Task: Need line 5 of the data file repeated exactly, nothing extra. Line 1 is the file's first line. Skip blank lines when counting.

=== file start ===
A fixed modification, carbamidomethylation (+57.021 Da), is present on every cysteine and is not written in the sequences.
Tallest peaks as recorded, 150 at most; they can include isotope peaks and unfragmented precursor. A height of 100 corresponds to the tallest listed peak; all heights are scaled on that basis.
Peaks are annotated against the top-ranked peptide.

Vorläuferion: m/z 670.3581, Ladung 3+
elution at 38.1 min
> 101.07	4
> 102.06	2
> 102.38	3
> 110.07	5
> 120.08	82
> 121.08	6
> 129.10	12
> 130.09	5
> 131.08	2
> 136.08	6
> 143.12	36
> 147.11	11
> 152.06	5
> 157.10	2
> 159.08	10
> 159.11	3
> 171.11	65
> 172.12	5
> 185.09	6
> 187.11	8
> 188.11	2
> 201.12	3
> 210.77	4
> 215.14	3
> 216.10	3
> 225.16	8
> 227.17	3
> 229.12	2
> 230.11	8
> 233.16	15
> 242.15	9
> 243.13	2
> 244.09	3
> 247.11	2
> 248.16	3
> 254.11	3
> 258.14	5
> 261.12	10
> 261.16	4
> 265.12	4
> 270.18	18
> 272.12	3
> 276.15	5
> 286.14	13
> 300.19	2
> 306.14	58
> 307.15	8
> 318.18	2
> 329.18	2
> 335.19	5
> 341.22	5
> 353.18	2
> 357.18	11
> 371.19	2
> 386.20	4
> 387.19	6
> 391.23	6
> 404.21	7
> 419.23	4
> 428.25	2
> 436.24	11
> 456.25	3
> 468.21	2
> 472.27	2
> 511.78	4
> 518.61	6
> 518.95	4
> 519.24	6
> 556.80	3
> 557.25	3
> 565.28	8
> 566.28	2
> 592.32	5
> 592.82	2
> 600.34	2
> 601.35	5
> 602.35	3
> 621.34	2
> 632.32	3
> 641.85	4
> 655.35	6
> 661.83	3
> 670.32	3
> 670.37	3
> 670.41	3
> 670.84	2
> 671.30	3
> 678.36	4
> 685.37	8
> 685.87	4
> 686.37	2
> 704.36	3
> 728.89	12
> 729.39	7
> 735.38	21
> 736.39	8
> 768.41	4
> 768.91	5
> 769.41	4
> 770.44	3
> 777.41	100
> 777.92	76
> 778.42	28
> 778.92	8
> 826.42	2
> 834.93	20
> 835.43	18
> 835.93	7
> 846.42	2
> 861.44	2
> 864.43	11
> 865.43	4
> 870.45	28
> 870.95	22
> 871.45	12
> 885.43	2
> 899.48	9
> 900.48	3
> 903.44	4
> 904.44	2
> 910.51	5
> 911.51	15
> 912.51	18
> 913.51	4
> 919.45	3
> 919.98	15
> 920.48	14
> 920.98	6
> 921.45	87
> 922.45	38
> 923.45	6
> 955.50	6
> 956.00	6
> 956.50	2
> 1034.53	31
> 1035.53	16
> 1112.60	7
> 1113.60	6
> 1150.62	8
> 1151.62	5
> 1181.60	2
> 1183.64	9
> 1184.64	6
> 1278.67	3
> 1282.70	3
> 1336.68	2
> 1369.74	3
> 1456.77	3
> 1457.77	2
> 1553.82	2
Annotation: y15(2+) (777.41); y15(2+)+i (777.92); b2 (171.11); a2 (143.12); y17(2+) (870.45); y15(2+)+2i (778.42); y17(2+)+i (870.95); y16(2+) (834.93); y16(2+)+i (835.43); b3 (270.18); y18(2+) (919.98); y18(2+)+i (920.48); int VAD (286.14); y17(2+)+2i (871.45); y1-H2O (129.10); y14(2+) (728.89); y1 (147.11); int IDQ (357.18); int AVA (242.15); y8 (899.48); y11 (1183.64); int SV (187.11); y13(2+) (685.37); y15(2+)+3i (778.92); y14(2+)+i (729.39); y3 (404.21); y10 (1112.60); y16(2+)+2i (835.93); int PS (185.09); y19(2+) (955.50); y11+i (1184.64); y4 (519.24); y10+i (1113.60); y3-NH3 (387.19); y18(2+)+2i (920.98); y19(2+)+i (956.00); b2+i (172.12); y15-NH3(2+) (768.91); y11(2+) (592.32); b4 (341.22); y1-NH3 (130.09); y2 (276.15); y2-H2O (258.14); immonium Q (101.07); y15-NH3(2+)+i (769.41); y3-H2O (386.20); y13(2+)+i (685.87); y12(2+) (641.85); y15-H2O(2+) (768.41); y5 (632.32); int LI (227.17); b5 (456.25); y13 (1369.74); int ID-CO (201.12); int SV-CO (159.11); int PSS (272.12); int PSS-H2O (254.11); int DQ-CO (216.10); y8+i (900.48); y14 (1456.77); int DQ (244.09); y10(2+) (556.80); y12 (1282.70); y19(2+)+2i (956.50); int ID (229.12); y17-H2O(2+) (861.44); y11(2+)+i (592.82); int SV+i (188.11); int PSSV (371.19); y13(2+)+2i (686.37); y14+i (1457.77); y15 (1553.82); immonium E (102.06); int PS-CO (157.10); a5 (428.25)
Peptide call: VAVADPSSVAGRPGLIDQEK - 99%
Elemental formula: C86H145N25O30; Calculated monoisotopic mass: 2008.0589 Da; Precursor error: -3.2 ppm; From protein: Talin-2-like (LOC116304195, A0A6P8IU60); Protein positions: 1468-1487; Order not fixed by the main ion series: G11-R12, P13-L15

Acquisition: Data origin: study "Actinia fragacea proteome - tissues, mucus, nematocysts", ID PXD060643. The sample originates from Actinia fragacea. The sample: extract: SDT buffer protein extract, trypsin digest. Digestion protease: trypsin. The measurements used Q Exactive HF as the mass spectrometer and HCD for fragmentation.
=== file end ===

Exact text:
elution at 38.1 min